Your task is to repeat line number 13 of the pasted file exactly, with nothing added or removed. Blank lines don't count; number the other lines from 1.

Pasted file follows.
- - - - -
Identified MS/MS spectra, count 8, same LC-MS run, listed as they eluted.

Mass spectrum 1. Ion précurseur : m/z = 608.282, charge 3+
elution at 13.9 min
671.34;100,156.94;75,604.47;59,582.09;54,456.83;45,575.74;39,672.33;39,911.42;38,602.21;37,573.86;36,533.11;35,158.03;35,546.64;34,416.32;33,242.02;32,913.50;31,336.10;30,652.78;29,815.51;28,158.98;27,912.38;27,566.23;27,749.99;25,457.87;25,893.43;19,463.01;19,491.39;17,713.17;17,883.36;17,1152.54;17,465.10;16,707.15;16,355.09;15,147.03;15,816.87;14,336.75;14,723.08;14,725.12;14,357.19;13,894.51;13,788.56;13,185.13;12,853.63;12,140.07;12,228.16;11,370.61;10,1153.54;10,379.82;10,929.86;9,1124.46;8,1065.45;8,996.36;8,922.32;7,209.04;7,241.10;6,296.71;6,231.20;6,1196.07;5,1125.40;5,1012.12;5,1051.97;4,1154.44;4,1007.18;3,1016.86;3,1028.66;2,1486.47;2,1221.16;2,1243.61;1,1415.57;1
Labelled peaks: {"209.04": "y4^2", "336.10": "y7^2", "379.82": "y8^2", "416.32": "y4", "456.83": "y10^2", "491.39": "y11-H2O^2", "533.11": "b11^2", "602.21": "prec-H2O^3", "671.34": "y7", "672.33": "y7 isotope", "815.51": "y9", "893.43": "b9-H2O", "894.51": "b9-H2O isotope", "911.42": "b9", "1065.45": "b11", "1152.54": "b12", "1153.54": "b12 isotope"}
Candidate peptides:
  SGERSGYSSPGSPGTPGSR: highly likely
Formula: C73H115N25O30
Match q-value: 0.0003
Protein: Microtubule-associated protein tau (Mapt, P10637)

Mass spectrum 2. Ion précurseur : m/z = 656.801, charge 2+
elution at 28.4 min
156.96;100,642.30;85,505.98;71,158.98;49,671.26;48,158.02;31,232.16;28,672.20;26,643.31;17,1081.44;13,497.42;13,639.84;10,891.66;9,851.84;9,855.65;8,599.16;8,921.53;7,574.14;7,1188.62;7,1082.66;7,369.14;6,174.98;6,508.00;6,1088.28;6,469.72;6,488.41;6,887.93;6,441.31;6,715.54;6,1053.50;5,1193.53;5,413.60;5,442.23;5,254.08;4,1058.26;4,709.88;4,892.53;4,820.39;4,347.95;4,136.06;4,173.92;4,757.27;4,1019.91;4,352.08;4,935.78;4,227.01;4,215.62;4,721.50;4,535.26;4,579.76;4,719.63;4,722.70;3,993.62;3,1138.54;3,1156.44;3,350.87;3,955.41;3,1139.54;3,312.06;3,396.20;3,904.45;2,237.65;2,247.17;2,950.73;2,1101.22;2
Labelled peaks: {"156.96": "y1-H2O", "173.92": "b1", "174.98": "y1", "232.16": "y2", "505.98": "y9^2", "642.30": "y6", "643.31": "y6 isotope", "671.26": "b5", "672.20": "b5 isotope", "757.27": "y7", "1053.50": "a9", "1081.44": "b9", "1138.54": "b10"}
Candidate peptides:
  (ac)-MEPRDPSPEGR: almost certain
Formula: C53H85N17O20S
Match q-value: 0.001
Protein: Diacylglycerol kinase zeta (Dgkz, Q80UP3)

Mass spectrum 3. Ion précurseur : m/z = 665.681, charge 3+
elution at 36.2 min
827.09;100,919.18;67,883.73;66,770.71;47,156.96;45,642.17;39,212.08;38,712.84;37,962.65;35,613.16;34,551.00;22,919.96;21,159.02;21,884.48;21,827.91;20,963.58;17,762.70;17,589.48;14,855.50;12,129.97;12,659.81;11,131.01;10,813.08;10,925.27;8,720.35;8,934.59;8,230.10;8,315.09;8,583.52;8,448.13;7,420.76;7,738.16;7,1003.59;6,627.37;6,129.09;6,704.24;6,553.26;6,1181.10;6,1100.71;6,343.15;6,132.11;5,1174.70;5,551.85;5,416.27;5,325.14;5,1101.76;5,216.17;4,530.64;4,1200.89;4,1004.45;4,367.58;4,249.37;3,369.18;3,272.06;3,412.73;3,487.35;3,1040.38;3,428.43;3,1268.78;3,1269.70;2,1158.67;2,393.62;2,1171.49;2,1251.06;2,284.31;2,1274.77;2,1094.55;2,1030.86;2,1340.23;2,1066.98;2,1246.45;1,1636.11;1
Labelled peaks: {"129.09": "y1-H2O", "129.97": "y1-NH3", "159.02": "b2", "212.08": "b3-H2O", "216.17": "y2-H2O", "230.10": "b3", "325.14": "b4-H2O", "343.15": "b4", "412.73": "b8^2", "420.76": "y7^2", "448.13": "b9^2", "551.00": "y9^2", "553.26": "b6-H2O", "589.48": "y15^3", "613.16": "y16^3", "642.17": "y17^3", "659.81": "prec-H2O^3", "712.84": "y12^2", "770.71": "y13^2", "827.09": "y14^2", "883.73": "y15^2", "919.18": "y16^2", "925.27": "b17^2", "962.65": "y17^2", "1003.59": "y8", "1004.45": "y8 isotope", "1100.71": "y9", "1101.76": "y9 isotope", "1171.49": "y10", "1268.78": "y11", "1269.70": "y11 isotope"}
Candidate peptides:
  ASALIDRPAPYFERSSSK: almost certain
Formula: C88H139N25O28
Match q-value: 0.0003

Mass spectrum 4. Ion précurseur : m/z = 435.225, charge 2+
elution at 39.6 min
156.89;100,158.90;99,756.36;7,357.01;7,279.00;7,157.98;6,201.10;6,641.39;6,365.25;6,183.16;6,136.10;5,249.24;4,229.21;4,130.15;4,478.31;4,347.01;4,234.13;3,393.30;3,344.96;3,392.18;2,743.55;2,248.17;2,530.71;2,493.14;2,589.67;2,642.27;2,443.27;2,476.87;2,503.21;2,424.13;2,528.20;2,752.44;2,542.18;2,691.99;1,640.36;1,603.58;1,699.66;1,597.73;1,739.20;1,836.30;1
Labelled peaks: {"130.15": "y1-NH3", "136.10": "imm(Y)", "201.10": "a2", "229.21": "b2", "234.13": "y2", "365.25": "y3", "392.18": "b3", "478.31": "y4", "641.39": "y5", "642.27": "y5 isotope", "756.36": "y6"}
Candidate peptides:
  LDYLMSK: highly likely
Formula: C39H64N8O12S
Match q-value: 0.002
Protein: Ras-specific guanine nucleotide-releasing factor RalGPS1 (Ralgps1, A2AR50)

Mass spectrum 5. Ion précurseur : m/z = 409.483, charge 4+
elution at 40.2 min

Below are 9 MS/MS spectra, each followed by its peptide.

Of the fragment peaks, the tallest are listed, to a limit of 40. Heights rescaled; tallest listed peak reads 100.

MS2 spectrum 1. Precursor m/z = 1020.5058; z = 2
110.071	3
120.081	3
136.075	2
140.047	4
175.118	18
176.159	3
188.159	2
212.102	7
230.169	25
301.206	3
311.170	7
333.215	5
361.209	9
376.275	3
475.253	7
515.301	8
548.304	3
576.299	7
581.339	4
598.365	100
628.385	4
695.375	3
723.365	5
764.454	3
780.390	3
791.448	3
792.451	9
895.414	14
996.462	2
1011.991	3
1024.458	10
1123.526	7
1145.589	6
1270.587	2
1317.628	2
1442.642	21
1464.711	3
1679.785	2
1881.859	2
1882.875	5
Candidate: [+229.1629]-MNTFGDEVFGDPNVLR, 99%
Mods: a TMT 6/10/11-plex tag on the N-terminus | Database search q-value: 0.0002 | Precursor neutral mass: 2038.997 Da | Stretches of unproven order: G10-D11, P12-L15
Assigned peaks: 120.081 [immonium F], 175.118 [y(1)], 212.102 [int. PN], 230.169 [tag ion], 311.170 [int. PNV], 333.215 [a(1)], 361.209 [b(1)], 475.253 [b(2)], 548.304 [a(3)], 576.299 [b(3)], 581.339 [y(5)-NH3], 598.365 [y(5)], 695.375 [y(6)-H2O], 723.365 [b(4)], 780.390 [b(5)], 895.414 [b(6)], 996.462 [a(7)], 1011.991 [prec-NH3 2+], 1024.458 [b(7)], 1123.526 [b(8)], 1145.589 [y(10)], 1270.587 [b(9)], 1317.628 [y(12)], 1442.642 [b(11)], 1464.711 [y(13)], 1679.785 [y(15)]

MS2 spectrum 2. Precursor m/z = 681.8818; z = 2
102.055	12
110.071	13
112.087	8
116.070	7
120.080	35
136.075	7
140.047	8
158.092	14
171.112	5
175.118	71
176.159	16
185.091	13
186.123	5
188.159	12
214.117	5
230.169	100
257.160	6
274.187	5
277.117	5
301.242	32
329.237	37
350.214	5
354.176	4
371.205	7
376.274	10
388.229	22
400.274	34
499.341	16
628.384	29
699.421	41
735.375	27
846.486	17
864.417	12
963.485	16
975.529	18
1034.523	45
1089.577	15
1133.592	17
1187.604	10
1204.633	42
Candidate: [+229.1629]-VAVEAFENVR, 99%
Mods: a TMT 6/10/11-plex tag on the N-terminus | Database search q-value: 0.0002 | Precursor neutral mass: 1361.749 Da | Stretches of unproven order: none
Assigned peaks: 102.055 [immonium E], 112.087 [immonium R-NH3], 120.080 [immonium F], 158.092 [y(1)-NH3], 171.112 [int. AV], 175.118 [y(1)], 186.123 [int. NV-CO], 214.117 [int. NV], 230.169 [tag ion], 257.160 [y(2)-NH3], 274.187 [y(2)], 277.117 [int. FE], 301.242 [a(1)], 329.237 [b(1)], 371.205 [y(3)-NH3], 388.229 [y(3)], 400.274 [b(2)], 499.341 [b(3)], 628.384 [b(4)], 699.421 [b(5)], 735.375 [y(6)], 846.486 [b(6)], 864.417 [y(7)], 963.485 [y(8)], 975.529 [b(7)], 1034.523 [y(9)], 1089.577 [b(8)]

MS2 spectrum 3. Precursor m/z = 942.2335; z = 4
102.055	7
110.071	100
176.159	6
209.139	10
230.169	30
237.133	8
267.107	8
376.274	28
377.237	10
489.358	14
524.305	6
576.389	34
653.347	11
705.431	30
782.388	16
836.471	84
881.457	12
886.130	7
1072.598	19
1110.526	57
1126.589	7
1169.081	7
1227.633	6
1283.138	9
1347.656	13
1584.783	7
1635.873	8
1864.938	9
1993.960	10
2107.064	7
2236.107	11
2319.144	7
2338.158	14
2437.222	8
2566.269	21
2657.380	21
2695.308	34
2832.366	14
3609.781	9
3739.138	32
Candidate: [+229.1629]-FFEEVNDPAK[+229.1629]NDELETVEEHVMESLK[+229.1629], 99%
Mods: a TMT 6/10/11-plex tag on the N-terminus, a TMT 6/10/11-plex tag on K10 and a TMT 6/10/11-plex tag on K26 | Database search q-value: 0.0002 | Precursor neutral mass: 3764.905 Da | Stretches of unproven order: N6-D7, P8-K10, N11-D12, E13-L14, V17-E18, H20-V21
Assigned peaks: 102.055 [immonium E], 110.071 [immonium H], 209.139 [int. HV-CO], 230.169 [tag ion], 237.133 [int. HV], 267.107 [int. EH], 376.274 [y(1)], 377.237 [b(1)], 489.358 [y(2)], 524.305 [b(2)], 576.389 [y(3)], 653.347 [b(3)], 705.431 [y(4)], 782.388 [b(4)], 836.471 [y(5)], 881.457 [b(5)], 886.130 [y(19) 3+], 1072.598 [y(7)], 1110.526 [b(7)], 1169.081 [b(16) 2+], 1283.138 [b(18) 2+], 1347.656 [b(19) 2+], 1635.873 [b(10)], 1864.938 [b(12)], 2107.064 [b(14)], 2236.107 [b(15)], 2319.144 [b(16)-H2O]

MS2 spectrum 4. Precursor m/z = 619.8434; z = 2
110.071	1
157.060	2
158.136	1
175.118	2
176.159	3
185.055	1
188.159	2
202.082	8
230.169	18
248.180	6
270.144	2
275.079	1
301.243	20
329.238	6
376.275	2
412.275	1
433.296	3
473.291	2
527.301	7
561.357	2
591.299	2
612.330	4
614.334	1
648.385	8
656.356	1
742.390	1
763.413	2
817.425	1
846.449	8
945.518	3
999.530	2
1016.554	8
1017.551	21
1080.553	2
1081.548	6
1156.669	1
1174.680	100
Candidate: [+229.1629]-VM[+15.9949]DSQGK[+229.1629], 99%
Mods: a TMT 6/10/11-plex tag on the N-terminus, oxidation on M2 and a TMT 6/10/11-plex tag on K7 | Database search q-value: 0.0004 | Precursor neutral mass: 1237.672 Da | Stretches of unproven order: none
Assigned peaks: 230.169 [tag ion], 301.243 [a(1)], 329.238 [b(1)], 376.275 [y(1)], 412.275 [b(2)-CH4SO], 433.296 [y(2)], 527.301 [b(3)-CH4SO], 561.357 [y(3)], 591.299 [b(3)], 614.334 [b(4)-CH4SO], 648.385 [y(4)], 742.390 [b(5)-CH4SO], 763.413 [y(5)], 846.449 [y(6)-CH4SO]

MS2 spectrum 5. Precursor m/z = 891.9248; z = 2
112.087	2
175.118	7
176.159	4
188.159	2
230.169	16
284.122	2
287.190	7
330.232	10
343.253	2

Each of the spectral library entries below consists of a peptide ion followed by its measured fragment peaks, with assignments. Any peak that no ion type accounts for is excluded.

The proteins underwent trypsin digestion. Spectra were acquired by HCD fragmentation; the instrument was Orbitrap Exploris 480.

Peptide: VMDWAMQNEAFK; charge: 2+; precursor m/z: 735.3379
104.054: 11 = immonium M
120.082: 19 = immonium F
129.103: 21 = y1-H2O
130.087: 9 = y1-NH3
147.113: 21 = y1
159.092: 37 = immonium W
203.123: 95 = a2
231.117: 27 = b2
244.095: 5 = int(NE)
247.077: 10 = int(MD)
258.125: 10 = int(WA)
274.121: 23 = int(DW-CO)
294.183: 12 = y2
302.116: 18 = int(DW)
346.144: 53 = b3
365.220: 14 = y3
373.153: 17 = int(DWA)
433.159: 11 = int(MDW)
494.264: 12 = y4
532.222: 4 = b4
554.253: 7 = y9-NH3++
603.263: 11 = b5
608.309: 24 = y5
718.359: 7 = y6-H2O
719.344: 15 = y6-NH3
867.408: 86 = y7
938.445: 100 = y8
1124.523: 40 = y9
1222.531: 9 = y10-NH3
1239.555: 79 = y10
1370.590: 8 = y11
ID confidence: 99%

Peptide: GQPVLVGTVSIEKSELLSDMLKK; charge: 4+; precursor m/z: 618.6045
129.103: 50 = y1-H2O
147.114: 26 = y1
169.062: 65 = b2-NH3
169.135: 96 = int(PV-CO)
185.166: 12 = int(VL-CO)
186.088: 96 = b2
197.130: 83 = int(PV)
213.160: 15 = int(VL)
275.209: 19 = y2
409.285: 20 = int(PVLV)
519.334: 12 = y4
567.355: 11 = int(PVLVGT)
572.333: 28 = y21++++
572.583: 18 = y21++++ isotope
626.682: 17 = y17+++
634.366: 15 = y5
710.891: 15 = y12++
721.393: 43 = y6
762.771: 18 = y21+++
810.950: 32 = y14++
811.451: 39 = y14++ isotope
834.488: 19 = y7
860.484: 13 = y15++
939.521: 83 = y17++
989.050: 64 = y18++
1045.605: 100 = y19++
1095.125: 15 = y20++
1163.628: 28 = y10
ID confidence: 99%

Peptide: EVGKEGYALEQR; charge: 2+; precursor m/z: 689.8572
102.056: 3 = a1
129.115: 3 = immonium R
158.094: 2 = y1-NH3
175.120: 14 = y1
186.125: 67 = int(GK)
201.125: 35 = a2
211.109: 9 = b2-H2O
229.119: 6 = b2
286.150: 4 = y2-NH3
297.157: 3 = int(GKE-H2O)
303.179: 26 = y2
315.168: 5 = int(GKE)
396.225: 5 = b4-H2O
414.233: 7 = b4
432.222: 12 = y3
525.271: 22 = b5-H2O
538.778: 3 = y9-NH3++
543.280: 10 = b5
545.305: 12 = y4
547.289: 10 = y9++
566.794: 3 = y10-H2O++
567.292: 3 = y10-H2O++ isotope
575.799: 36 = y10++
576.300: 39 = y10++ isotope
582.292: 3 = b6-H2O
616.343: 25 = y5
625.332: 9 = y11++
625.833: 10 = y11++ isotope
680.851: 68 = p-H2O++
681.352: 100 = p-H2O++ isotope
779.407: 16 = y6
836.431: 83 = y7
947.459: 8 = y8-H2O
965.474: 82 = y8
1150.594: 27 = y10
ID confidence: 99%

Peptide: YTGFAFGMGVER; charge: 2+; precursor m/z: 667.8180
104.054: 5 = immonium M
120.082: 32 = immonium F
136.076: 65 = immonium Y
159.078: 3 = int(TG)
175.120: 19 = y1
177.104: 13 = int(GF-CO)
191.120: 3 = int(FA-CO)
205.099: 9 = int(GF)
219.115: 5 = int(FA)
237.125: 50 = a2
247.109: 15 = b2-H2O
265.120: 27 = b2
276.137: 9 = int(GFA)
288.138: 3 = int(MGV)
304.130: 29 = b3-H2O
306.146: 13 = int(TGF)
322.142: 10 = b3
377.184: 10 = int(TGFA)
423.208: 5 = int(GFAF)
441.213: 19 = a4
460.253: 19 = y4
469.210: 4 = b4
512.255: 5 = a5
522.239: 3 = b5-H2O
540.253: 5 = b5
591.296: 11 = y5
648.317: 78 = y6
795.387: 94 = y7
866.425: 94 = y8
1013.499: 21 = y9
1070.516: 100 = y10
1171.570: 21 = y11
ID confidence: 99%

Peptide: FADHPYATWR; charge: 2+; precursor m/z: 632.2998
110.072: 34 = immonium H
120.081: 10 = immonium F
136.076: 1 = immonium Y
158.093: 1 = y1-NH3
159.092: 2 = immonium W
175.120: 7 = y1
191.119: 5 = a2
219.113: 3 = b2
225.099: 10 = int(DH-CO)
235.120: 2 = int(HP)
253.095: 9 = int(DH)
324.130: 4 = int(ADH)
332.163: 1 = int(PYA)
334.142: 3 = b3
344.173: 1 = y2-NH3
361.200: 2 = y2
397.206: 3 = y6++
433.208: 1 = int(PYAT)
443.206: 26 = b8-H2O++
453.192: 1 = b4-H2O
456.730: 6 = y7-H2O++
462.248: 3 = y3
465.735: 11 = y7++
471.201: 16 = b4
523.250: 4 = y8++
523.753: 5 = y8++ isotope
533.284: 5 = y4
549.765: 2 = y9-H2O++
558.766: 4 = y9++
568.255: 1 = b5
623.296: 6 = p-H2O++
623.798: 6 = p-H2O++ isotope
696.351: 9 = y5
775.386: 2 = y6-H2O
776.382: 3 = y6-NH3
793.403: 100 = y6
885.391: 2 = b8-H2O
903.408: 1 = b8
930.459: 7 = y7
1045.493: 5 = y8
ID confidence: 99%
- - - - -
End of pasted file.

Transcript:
156.96;100,642.30;85,505.98;71,158.98;49,671.26;48,158.02;31,232.16;28,672.20;26,643.31;17,1081.44;13,497.42;13,639.84;10,891.66;9,851.84;9,855.65;8,599.16;8,921.53;7,574.14;7,1188.62;7,1082.66;7,369.14;6,174.98;6,508.00;6,1088.28;6,469.72;6,488.41;6,887.93;6,441.31;6,715.54;6,1053.50;5,1193.53;5,413.60;5,442.23;5,254.08;4,1058.26;4,709.88;4,892.53;4,820.39;4,347.95;4,136.06;4,173.92;4,757.27;4,1019.91;4,352.08;4,935.78;4,227.01;4,215.62;4,721.50;4,535.26;4,579.76;4,719.63;4,722.70;3,993.62;3,1138.54;3,1156.44;3,350.87;3,955.41;3,1139.54;3,312.06;3,396.20;3,904.45;2,237.65;2,247.17;2,950.73;2,1101.22;2